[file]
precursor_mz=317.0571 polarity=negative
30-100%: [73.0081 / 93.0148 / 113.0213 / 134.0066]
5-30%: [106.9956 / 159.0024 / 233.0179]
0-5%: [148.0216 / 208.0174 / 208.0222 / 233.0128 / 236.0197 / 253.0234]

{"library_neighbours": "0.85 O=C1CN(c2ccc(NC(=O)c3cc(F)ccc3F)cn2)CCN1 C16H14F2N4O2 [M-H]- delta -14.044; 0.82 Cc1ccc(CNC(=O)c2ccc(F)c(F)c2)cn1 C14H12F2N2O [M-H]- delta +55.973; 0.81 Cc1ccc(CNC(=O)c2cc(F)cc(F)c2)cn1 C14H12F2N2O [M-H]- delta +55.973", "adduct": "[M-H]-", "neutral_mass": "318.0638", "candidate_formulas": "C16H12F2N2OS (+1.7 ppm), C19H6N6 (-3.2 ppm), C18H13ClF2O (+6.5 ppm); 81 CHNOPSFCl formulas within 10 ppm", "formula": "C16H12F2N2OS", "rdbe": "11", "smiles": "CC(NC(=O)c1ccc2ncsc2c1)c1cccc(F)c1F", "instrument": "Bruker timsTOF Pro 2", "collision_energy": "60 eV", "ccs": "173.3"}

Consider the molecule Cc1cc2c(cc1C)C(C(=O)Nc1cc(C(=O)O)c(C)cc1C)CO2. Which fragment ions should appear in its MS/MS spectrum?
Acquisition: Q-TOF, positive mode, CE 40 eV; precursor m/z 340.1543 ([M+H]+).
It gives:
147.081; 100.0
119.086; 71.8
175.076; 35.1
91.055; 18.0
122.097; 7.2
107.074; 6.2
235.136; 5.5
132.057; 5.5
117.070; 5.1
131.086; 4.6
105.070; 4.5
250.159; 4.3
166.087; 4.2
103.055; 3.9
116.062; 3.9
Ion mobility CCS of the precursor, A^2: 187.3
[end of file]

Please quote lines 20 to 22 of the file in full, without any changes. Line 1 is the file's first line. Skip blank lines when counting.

250.159; 4.3
166.087; 4.2
103.055; 3.9